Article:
Fluorescence, one of the two technologies that underlie this heightened visibility, occurs in nature. It was first exploited commercially by an American called Bob Switzer, who in 1933 damaged his sight in an industrial accident. Recovering in a darkened room, he toyed with fluorescent minerals, and later founded the Day Glo company to produce the first fluorescent paints and dyes. But rather than using his discovery to prevent accidents like his own, Switzer was at first only interested in magic tricks and advertising. To make effective hi-viz safety clothing, eye-catching fluorescent colours had to be combined with retroreflective strips, which use microscopic glass beads or pyramids to bounce light back to its source. Dull in ambient light, retroreflectors blaze under direct light, using a vehicle's own headlights to show the driver workers in his or her path. Highvisibility workwear as we know it today first appeared in 1964, when bright, fluorescent jackets – then called, with some poetry, "firefly jackets" – were issued to trackside workers on Scottish railways. Accidents were dramatically reduced. Its worth proved, hi-viz spread across every physical or dangerous job in the country. Construction,distribution, manufacturing, transport, mining: blue-collar work is now almost entirely fluorescent yellow- or orange-collar. And it is donned by anyone whose work finds them by the road, from the emergency services to traffic wardens, surveyors, council officials, cyclists and schoolchildren on excursion.2 It has even managed to penetrate white-collar offices, even where employees have no need to visit an environment where it might be required – a hiviz tabard across the back of a chair is a kind of status symbol, denoting a fire marshal. Truly ubiquitous, it has become an emblem of modern Britain, something approaching the status of national dress. As it is worn by anyone who goes outside and dirties their hands, as well as those who go outside and watch others dirtying their hands, hi-viz has also become a political prop. “The Chancellor spent the small hours in a variety of high-visibility jackets as he staged photocalls with the 'unsung heroes' of the night shift,” in the words of a laudatory Evening Standard report about George Osborne. 3 Three photographs accompany this short story, and Osborne's outfits get the kind of attention usually only paid to actresses of Oscars night. “Just after midnight he was at a Warburtons bakery in Wednesbury before putting on a reflective jacket and trousers and a white hard hat for a stop on the M6 to chat with an 2 In parts of Spain this concern for road safety extends to prostitutes, who have been issued hi-viz vests. 3 Joe Murphy, “Earning the Dough: Osborne Joins Night Workers to Show Britain's Back in Business”, London Evening Standard, 25 July 2013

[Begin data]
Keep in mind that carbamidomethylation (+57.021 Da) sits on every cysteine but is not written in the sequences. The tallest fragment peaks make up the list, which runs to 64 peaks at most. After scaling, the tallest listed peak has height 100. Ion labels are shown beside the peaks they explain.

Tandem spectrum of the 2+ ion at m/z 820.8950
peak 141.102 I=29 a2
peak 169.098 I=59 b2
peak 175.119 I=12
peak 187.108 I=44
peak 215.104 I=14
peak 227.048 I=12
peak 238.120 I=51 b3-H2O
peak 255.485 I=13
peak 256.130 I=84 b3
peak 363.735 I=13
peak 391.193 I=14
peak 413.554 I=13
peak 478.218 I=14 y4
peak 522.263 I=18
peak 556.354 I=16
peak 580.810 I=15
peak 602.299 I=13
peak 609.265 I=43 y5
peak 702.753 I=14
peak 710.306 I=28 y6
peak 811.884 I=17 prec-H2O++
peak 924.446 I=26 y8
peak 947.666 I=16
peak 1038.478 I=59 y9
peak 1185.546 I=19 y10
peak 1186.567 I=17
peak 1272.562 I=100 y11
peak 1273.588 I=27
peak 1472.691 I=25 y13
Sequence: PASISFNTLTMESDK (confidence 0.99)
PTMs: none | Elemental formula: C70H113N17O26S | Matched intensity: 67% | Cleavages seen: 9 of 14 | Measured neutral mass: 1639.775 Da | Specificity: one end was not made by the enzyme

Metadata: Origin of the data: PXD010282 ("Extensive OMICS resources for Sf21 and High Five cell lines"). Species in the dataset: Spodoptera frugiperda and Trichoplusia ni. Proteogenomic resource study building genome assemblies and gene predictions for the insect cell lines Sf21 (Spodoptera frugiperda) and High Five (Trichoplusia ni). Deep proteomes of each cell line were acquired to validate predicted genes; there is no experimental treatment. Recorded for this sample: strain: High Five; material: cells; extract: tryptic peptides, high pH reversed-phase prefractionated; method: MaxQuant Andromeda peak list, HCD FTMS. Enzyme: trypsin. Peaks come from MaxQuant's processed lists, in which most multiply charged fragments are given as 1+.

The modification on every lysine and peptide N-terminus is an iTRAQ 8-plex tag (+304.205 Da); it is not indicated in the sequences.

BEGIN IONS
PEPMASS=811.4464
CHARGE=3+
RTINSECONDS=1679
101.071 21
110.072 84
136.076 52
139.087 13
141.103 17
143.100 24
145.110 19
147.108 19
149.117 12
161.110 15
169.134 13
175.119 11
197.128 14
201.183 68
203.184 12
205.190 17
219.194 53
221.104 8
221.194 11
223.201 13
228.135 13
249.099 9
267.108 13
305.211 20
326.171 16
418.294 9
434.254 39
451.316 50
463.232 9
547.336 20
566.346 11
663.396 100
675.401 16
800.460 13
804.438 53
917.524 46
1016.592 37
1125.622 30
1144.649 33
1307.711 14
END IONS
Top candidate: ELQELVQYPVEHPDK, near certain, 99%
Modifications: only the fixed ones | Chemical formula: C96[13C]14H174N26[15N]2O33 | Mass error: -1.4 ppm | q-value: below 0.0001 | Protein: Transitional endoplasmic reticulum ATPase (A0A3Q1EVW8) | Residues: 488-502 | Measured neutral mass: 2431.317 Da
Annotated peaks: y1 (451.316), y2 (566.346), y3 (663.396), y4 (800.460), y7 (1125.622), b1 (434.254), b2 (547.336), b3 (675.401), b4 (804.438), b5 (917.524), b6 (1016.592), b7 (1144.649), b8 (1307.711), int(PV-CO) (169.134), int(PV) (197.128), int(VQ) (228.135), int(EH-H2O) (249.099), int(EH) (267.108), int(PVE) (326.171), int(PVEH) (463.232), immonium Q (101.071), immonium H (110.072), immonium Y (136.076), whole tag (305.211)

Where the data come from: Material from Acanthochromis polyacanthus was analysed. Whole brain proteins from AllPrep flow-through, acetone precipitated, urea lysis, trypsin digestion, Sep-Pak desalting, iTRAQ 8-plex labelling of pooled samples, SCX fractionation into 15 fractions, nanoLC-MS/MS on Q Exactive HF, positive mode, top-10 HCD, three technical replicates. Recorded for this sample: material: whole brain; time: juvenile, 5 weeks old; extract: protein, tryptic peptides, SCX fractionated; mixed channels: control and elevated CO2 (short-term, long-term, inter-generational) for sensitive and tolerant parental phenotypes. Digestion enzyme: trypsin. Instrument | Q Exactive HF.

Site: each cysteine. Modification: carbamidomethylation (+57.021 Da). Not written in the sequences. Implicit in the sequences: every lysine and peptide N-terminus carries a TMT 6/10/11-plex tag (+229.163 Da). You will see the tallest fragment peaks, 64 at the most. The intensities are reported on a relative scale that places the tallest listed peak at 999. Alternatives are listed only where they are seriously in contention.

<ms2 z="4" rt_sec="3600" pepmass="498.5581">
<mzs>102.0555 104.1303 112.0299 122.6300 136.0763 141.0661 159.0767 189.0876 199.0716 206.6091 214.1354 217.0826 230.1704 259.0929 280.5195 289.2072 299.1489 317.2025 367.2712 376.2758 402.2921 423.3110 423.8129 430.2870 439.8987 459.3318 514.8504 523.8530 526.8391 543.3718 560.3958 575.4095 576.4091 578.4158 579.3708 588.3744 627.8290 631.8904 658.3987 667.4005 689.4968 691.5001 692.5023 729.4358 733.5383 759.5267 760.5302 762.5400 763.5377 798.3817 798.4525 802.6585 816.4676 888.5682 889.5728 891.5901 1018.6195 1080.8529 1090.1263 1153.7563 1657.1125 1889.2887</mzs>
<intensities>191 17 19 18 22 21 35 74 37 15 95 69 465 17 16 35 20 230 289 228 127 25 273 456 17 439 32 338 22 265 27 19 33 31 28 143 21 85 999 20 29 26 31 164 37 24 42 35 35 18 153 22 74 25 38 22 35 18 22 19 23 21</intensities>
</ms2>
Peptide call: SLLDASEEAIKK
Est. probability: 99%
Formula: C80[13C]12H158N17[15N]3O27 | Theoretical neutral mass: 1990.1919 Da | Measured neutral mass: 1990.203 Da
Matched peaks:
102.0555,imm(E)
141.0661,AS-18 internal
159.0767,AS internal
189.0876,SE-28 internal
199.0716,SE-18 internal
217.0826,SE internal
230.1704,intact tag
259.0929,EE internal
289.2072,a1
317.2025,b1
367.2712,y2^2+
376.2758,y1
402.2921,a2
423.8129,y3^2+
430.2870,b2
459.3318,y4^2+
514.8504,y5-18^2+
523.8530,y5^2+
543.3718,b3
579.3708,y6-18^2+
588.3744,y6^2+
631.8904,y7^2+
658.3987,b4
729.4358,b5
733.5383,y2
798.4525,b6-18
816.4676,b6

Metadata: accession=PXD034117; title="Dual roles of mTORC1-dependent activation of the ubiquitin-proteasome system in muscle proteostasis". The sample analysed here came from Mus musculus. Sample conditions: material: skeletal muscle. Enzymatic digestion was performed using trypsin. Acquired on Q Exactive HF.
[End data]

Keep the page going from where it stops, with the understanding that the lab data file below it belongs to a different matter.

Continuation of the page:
overnight resurfacing team … by 1.30am the Chancellor (with an orange vest over his suit) was at a 24-hour Tesco depot in Daventry ...” As the economy has returned to laggardly growth, the hi-viz vest has become inescapable in images of political leaders – Osborne, David Cameron and London mayor Boris Johnson in particular – as they pay repeated visits to workplaces and engineering projects such as London's Crossrail.